In most of our pre-employment/talent assessment, we are looking at business-related work styles that have implications for how that candidate may perform in a given role.
Some applicants will try to appear in a highly favorable light, offer answers they think the interviewer is looking for, and exaggerate good qualities or tried to minimize negative ones.
Experienced interviewers will be able to pick up on deceptive techniques.
All kinds of firms use my services, from an entrepreneurial firm of just 3 staff to a consumer products company that has over six thousand employees. I’ve done pre-hire assessment work for for-profit and non-profit companies, professional firms and departments of the US government. What they all have in common is that they want some outside expert help in making sure they’re matching excellent people with the job they have to fill.
I think my specialty is in developing a process that helps you learn whether or not the person has the qualities needed to do the job. So I specialize in developing that process, as opposed to a specific field, like food service. This helps me bring an unbiased perspective to your company – I don’t have preconceived ideas about what kind of person might be best for the job. I go into each project with the goal of creating the best assessment process possible so that you can get the best person and have the most information possible when hiring them.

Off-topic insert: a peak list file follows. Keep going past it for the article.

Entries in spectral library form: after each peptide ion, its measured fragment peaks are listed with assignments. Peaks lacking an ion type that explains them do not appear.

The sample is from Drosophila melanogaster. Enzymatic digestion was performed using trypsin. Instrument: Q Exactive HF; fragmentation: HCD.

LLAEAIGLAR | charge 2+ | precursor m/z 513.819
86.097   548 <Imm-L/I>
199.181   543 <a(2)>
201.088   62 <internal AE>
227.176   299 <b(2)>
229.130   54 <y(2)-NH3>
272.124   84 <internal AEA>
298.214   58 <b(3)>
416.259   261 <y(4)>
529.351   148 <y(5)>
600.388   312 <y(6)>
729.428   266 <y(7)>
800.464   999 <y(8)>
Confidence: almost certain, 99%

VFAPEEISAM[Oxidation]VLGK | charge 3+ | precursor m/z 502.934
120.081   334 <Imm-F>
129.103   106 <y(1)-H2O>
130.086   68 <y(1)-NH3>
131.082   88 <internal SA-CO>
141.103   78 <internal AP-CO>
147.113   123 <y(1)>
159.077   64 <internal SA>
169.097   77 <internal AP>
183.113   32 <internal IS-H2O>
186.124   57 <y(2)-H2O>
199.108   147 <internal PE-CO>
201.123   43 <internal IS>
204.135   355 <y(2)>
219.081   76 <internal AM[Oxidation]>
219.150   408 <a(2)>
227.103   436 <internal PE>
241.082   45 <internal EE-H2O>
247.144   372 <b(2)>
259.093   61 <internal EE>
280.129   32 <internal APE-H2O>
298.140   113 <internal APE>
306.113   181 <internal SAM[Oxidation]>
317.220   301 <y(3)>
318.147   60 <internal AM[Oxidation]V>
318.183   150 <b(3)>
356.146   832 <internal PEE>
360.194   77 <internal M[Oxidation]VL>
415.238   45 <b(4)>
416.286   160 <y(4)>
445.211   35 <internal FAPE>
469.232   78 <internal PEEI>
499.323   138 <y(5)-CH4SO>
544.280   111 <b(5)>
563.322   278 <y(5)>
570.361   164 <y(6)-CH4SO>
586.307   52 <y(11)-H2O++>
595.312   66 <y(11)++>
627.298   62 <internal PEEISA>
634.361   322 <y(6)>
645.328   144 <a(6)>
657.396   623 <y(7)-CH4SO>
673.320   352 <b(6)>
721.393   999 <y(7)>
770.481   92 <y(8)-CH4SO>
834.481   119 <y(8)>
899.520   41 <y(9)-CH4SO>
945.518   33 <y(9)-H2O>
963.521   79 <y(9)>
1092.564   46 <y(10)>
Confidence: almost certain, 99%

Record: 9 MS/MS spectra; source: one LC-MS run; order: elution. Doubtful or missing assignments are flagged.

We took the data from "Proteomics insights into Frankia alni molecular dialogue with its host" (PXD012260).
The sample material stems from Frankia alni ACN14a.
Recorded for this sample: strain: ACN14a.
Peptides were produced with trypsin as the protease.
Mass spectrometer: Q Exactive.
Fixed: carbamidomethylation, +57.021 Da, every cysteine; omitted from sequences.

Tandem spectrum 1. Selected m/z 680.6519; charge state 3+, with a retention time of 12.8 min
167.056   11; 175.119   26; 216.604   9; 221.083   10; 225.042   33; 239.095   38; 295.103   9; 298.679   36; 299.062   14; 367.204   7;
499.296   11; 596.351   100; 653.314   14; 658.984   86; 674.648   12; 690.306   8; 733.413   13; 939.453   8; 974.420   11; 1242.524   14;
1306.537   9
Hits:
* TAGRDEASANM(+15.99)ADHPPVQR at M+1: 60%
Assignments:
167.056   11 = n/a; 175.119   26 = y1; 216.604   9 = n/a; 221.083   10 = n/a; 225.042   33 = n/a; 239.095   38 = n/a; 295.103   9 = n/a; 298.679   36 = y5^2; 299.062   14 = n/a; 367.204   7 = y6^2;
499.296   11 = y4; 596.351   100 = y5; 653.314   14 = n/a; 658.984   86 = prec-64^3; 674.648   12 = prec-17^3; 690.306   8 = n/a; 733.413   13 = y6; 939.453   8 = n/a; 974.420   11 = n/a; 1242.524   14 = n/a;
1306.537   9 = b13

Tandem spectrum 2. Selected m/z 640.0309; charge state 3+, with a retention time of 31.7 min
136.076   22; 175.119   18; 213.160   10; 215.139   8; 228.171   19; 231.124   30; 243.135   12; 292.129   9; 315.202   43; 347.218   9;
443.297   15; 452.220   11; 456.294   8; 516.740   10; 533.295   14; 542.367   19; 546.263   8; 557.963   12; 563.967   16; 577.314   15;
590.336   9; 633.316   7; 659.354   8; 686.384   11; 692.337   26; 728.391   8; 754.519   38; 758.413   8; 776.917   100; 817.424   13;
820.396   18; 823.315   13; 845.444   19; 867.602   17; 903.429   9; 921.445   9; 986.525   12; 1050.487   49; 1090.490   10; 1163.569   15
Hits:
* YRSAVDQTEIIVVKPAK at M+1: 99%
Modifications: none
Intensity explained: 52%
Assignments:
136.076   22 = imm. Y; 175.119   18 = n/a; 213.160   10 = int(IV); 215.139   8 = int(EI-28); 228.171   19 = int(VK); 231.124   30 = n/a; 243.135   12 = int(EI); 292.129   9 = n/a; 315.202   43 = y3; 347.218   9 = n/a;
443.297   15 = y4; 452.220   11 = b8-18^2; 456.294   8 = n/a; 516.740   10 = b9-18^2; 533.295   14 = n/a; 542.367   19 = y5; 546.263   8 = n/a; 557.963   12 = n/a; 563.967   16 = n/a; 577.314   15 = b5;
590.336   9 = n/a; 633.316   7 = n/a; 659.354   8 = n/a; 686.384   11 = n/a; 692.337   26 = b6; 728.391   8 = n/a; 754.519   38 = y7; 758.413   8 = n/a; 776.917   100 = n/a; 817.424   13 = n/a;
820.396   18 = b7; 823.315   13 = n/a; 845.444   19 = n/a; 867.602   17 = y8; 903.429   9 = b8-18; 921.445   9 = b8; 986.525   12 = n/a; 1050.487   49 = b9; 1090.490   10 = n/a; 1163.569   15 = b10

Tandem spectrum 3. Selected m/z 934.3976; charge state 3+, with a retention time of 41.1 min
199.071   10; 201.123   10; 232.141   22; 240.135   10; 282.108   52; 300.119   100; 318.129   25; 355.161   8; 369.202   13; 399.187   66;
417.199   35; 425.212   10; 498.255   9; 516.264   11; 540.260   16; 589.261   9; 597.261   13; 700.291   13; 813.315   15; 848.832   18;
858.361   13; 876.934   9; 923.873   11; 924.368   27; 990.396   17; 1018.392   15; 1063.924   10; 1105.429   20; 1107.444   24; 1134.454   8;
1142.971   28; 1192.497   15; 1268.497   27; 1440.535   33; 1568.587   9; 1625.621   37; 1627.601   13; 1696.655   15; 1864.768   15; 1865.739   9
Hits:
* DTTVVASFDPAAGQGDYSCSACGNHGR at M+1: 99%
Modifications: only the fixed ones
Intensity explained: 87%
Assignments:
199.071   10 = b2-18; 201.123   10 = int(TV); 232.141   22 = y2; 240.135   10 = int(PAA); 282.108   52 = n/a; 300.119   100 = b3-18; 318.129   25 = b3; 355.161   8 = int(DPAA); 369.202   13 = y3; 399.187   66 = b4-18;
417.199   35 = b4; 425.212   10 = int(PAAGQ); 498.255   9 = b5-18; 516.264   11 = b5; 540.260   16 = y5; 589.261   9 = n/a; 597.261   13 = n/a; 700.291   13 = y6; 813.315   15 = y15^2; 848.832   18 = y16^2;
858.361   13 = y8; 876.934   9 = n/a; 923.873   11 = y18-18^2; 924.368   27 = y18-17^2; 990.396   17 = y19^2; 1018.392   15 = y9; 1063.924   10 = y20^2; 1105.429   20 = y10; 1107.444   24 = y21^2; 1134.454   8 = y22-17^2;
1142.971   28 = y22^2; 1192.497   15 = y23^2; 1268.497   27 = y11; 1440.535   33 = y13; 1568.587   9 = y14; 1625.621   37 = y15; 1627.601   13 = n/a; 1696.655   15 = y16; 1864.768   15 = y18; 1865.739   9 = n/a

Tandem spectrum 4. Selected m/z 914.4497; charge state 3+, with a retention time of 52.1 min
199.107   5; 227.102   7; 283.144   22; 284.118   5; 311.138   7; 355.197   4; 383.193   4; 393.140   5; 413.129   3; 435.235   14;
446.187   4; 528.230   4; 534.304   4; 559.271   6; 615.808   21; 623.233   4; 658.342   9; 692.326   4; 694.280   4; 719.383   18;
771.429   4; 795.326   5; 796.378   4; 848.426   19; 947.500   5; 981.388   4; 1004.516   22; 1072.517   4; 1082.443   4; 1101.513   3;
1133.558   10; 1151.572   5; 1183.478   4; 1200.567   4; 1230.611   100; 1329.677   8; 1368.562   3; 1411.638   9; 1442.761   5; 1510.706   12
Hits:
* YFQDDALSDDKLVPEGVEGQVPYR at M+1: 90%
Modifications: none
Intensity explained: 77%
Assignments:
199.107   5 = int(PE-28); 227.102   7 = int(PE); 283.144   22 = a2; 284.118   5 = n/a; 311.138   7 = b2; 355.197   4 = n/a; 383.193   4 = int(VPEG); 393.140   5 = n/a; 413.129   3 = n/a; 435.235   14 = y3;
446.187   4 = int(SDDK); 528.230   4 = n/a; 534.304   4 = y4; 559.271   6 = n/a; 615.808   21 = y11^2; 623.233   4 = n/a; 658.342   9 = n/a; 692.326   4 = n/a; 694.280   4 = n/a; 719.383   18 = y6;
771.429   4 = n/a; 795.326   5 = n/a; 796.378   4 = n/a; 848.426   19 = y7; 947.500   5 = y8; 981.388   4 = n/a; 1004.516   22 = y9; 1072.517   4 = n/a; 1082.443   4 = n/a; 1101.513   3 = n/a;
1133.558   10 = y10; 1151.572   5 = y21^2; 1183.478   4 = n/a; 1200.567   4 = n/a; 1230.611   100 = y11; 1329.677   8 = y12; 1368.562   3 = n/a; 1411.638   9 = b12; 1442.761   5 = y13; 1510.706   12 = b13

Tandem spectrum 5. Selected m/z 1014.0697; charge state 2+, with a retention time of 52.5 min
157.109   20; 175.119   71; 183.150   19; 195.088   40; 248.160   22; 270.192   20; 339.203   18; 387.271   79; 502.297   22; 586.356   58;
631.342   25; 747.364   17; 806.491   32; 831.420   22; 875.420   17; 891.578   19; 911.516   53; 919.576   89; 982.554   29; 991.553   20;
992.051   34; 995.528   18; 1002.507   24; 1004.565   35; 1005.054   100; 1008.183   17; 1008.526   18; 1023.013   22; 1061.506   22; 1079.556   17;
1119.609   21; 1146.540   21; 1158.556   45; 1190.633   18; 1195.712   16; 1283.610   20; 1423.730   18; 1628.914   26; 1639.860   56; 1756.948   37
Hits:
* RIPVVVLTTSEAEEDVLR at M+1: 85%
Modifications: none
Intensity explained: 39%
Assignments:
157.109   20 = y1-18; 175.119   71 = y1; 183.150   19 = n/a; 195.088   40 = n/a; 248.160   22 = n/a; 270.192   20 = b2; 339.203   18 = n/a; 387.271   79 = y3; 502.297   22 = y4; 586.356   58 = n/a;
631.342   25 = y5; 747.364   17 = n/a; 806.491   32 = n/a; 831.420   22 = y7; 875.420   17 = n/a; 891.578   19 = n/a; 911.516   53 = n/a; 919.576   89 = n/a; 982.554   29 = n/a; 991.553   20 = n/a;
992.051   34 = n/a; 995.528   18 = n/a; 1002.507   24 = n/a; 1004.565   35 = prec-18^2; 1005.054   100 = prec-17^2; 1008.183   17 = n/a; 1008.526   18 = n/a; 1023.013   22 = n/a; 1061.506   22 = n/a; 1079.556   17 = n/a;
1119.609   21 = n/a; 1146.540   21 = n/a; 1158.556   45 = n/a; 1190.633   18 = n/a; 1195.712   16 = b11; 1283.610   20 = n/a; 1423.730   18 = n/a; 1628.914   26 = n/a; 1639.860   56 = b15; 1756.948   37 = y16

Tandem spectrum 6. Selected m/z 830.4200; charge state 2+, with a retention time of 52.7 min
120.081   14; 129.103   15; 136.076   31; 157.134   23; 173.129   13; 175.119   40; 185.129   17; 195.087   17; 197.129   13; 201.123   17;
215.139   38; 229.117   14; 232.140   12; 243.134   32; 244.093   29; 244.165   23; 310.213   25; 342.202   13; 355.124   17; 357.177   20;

Search firms often do a very good job at finding candidates who are interested in your opening. But search firm staff often rely on their own instincts to decide who would be the best match for the job. There’s no extra step there to confirm that their instincts are correct, except whether or not the person stays in the job for a certain period of time. What I do differently is a formal personality assessment of the candidate to make sure that they possess the personality factors needed to do the job you want them to do. I use well-researched and widely used job related personality tools that go one giant step beyond what search firms do. I want you to be confident that there’s more than just personal opinion supporting the recommendation of a candidate. For that reason, many companies hire me to help them sort through the resumes and candidates they are getting from search firms. And often I work right along with the search firm to help identify top candidates for your open position.